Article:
Monday, May 26, 2014

Memorial Day

My father died of WWII over twenty years after the conflict ended.  He came home from North Africa with what was diagnosed as Rheumatic Fever – somewhat problematic in the days before microbiology had come into its own and was capable of succinctly identifying microbes.  Nonetheless, his heart valves were destroyed.

In the early 60’s he had a procedure known as a Mitral Commissurotomy, an opening of the valve to relieve stenosis. The year that I graduated from high school, he and two of his buddies suffering from the same condition were issued medication for the following three months.  The medication was called back well into its course.  By March of the following year they were all dead from a brain tumor, Grade 4 Astrocytoma, on the right side of the head.  They all suffered from large and deep radiation burns.  Make of that what you will.  I can make nothing of it since repeated requests for his medical records have been denied. 

During my adult lifetime I have seen four wars and half a dozen near misses.  That is twice as many wars as my parents saw in their adult life.  Their parents fought WWI, the war to end all wars.  Given this escalation, we clearly missed that mark.

The human race has always been adept at self annihilation.  With each successive combat we develop better and better ways to exterminate one another.  While the medical world has done a good job of keeping pace with the treatment of battlefield injuries, sending home soldiers with catastrophic damage the likes of which my father or grandfather’s generation could never have imagined, still the butchery stays well ahead of the treatment.  Today as in days gone by the resources grudgingly committed to caring for our Veterans meet with far more resistance then the insatiable appetite for funding and conducting yet another international pissing contest.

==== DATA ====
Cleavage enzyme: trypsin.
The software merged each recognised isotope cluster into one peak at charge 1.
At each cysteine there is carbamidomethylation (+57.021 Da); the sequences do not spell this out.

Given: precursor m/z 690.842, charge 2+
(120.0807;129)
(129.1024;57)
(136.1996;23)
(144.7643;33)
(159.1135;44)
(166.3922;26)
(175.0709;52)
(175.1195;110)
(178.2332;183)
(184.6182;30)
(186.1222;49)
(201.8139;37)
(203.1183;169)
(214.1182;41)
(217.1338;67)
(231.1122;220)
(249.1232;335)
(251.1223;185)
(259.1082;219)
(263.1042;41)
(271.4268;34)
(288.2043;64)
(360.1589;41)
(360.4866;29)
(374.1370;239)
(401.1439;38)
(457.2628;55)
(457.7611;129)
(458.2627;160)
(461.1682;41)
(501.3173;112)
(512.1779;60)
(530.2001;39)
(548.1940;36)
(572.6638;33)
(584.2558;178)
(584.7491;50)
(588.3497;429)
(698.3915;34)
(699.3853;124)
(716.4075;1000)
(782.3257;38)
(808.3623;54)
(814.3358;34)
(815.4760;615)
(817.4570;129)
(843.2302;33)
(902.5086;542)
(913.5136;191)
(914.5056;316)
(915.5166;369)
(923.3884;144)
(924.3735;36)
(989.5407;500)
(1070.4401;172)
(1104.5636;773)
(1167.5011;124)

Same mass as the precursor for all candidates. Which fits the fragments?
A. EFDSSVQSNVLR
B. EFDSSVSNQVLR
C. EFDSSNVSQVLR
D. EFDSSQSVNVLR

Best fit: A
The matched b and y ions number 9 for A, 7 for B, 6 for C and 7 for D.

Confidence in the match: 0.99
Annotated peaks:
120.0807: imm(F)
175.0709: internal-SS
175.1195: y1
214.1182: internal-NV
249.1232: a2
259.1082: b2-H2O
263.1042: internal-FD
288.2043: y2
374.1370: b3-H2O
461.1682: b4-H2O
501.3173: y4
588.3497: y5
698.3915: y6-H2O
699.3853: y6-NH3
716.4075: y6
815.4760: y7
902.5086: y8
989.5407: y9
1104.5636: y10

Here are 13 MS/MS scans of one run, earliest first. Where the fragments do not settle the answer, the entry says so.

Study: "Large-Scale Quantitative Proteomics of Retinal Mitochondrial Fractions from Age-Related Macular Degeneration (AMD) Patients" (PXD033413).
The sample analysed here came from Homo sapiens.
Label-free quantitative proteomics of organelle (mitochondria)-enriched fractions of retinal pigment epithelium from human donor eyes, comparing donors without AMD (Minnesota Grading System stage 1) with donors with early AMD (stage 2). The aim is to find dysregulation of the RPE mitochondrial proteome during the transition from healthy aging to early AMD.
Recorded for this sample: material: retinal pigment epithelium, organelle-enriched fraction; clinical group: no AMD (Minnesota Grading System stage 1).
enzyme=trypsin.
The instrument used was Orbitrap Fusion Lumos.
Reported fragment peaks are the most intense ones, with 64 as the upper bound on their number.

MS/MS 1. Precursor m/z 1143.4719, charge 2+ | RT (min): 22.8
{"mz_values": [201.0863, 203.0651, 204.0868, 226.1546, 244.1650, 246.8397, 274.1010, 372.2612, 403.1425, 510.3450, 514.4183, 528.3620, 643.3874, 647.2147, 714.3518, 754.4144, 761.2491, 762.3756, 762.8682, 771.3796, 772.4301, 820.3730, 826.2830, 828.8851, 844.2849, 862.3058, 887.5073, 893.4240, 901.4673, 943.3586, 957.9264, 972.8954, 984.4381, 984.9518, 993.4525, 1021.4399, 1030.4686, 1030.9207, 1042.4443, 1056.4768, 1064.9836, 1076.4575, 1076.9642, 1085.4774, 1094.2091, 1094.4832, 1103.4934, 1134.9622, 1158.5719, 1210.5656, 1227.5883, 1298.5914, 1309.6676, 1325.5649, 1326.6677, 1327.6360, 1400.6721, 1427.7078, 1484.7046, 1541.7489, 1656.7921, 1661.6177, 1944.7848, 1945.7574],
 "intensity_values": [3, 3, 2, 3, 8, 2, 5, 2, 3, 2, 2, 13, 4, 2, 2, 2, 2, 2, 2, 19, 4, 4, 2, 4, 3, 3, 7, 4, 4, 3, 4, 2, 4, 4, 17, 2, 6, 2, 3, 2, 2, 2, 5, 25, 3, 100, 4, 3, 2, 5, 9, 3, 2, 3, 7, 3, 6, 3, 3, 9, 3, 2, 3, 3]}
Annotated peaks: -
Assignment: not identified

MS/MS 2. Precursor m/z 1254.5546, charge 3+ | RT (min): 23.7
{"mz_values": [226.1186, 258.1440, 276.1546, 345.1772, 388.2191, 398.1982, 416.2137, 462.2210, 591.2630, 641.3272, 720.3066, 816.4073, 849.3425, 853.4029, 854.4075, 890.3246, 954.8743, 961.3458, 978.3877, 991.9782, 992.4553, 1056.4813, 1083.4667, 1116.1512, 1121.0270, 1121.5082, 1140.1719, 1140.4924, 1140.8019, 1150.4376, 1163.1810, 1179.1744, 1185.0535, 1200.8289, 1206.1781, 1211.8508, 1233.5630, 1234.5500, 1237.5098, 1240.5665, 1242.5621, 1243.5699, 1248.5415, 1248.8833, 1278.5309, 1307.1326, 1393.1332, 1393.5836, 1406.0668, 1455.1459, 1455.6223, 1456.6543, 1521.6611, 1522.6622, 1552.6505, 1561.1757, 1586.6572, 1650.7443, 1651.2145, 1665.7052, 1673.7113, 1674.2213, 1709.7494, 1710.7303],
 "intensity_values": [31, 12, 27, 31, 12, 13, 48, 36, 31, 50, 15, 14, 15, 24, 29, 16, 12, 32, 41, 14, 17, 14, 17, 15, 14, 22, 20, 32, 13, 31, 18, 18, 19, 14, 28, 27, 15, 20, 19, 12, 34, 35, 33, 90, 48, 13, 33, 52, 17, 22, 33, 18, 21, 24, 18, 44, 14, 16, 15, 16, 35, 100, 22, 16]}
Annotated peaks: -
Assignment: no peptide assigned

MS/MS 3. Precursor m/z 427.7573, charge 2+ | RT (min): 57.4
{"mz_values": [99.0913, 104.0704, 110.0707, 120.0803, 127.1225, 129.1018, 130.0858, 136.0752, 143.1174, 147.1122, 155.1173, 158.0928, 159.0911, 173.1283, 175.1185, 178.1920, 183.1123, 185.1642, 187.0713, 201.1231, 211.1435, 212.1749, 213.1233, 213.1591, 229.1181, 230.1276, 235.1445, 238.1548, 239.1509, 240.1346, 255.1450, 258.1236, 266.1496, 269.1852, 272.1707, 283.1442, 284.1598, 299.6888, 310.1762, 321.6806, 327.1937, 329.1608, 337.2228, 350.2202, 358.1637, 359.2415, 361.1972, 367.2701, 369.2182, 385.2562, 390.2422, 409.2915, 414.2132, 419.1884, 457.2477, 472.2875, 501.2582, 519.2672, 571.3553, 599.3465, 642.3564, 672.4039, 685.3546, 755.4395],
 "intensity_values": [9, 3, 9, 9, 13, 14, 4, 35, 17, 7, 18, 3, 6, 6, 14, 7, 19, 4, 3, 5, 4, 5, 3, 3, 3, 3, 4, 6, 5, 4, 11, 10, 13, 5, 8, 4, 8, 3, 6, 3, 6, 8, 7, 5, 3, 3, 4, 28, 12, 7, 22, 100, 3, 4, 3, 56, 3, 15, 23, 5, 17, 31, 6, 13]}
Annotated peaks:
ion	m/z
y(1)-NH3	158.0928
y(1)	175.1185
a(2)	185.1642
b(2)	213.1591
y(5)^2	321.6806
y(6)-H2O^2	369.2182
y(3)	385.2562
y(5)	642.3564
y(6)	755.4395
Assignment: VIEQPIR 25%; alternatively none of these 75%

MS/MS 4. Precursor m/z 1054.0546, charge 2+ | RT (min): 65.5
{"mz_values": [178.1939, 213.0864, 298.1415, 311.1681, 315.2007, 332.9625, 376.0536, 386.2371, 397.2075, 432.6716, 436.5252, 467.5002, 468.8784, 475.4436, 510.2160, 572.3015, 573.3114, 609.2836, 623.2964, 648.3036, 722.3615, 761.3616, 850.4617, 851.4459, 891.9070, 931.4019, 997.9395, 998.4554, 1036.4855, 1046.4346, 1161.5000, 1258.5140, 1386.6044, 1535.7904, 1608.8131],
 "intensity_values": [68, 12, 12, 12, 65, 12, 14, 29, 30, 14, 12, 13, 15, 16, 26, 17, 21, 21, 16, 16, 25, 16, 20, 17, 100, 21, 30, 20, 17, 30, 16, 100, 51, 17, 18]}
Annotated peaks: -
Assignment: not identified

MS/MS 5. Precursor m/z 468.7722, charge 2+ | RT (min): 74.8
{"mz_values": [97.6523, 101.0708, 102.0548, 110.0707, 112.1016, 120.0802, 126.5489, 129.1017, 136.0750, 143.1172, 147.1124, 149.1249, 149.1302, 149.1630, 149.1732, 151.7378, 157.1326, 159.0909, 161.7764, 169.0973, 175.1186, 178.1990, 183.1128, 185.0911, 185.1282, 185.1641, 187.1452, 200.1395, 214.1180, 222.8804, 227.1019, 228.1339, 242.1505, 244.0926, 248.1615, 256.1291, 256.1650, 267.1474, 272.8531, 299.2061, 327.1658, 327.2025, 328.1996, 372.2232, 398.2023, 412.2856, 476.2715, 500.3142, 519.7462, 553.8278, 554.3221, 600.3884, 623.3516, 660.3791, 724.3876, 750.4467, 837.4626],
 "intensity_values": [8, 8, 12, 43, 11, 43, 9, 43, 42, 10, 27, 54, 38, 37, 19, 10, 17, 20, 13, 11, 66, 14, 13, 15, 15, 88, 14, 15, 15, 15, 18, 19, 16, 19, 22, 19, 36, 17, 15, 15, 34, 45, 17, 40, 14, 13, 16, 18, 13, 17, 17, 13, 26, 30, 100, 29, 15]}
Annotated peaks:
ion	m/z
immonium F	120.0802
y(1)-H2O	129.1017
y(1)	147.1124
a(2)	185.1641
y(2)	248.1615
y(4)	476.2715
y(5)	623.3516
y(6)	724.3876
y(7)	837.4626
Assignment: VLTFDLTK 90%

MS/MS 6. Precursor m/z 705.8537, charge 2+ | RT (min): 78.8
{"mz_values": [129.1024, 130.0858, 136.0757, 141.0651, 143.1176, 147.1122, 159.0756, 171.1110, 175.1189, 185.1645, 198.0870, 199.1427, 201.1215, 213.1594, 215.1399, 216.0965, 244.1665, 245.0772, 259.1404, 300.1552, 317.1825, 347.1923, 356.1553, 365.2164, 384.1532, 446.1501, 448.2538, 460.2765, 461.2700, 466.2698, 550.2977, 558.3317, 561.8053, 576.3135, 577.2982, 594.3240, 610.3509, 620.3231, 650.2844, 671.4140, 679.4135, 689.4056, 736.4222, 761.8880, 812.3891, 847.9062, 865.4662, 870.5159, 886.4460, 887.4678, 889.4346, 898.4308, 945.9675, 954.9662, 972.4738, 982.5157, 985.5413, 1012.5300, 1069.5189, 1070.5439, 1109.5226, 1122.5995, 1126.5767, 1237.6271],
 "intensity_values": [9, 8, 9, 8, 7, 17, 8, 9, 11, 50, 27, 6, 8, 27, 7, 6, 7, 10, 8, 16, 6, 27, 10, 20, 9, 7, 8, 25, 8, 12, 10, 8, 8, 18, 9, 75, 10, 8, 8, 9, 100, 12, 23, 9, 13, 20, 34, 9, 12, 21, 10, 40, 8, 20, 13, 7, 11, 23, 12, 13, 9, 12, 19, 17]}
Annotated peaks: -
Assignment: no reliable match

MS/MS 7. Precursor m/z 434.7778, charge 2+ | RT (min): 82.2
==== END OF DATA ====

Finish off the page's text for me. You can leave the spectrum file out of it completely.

Every Memorial Day it is the same thing, speeches, wreaths, promises to the wounded, condolences for the loved one’s of the fallen.  Every Memorial Day we speak of sacrifice, of freedom and of keeping this country safe.  I never hear about the glory of peace or the insanity of war.  I never hear about the enemies within – the corrupt politicians, their corporate masters and their anointed stooges.  No, the enemy is always out there, over there, a different color, a different religion. 

Every Memorial Day I listen to “Taps,” and in each sorrowful, poignant musical phrase I hear the voices of the lost, the heartbreak of the grieving, the whispering of shattered dreams and murdered potential.  Every Memorial Day I wonder will there ever come a day when the last and final memory of war is war itself?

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